As the front plate extends across the notches b5 of the back plate the holes c3 in the blade are hidden, and after the blade is pushed properly into place it can be removed only from the back of the holder, in the manner previously described.

In the modification illustrated in Fig. 10 the front plate f is constructed as described, and is secured to the back plate b, the latter being slightly changed to present below the overhanging shoulder b3 a rib or lip b10 extending across the face of the plate above the blade-seat b2.

The blade c, shown in end view Fig. 11, has a transverse groove c10 formed in its rear face, so that when the blade is inserted in the holder the rib or lip b10 on-the latter enters the groove c10 in the blade. Such arrangement is practically a reversal of the rib and groove arrangement illustrated in Fig. 9, wherein the rib is on the blade and the cooperating groove in the back plate of the blade-holder.

Having fully described my invention, what I claim as new and desire to secure by Letters Patent is:—

1. A safety-razor having a rigid back plate provided with a transverse blade-seat and having teeth at its lower edge, a front plate rigidly secured to the back plate and having its lower edge pressed yieldingly toward the seat, said front plate being reduced in thickness transversely at its outer face to increase the resiliency of its lower edge, and a thin blade slidable sidewise between said plates onto the seat, the pressure of the lower edge of the front plate on the blade from end to end adjacent its cutting edge retaining the blade in place on the seat.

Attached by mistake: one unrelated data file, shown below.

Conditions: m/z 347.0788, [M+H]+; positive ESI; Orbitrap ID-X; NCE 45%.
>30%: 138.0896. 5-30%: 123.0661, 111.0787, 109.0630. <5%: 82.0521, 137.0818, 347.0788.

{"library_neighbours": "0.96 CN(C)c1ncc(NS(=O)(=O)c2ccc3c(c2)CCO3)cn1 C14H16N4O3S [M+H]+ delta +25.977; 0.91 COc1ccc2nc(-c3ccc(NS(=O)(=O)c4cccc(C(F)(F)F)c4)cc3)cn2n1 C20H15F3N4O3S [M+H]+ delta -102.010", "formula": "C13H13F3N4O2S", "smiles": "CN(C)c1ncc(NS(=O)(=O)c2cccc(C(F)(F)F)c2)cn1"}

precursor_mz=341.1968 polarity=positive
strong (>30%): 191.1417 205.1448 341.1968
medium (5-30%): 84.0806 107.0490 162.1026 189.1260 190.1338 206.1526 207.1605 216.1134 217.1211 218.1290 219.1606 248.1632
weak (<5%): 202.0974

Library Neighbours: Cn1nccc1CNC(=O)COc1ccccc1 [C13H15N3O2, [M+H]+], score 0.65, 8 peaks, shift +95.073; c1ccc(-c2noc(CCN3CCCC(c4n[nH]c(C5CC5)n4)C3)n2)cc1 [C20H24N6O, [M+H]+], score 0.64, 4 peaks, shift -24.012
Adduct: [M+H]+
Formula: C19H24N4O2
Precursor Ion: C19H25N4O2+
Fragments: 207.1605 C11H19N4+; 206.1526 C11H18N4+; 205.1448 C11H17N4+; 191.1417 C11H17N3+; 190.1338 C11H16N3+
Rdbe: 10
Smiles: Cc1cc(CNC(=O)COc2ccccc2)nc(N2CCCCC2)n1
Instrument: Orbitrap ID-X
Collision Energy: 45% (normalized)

2. A safety-razor having a rigid nack plate toothed at its lower edge and provided with a transverse blade-seat having a recess adjacent thereto extending the length thereof, a rigidly attached front plate haying its lower edge pressed yieldingly toward the back plate along its toothed lower edge, a thin blade slidable sidewise between said plates onto the seat and pressed upon the seat by the lower portion of the front plate acting thereupon adjacent its cutting edge and lugs on the blade to enter the recess adjacent the seat and position the blade thereon.